The questions Joel asks in one of his recent posts are questions I’ve been asking for a while. Here’s an excerpt from my recent book that tries to address some of those questions. As with my last excerpt, I’ve decided to make the passage more readable by removing the footnotes.
In order to accept salvation, you first have to understand that by virtue of being (a fallen) human you are naturally a miserable creature who cannot save itself. Sometimes it is said differently: convince others that they are captives to sin, or that they don’t have control of their lives, so they should choose the right one.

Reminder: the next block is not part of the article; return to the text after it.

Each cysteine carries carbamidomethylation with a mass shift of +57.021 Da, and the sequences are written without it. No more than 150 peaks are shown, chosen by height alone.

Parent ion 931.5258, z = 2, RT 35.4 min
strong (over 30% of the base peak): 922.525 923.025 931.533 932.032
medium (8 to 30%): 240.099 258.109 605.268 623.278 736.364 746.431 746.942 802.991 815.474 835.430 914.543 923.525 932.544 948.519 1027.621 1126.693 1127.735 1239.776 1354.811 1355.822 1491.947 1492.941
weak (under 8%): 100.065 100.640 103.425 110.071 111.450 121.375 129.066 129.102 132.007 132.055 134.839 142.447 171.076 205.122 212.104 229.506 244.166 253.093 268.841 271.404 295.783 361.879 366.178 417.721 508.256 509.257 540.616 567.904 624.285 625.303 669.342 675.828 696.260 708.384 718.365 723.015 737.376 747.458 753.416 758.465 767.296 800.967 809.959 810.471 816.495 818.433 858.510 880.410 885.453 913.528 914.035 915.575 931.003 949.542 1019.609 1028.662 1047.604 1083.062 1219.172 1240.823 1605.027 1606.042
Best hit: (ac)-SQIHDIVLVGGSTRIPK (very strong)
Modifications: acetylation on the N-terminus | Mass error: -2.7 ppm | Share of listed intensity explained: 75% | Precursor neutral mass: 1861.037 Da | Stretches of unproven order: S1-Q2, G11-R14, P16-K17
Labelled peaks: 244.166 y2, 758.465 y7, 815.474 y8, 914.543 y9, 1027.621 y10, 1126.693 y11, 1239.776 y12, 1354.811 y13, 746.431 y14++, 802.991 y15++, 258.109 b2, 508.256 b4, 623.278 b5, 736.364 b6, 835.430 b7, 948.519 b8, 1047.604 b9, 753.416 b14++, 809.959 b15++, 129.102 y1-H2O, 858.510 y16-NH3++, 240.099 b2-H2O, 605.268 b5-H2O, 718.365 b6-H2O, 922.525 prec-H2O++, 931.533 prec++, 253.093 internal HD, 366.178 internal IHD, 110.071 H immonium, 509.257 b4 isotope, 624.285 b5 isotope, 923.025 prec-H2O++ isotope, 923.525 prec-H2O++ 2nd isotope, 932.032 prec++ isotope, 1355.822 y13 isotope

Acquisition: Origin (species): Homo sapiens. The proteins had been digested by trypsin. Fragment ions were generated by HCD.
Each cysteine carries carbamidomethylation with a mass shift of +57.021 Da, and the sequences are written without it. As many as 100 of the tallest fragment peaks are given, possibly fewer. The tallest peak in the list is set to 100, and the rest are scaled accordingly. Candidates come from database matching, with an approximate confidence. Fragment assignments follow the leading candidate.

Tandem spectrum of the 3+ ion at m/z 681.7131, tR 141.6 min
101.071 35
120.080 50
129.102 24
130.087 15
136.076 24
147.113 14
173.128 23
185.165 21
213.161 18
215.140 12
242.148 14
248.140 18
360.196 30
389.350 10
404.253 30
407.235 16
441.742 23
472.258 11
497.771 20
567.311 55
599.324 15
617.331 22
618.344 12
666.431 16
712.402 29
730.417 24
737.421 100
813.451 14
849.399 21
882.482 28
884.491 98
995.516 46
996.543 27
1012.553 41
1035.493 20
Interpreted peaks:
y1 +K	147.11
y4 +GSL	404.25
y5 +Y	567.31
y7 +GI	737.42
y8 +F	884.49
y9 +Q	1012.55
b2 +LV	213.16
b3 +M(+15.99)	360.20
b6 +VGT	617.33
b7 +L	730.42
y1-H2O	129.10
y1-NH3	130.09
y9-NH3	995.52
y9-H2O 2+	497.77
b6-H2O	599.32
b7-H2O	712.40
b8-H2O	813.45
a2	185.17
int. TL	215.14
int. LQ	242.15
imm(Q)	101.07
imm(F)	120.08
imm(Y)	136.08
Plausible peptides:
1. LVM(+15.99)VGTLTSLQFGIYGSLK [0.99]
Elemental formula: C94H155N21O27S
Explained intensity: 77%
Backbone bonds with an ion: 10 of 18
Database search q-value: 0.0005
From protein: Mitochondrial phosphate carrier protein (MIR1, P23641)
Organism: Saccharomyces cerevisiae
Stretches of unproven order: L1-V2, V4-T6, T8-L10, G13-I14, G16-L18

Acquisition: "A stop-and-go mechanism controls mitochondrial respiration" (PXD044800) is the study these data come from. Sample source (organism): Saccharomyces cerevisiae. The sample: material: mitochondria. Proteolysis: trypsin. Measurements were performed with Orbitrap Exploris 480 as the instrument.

But understanding ourselves as fallen is not something we choose to do. We are given it. If it is God who chooses us, this language of choosing to follow Christ because we have accepted that we are fallen seems rather pointless. Maybe it makes sense ONLY in retrospect, after the event. I understand that I was in sin. I did not know how bad it was, how lost I was, how sinful I was, until now. “Now” being the time where I understand things. Where I have tasted the waters of true life. So if we are chosen by God and in being chosen we discover how fallen we really were, then it makes no sense at all to try and convert others by trying to convince non-believers that they are fallen. Moreover, Jesus did not go around telling people that they need him, rather he called out to people both in word and in deed.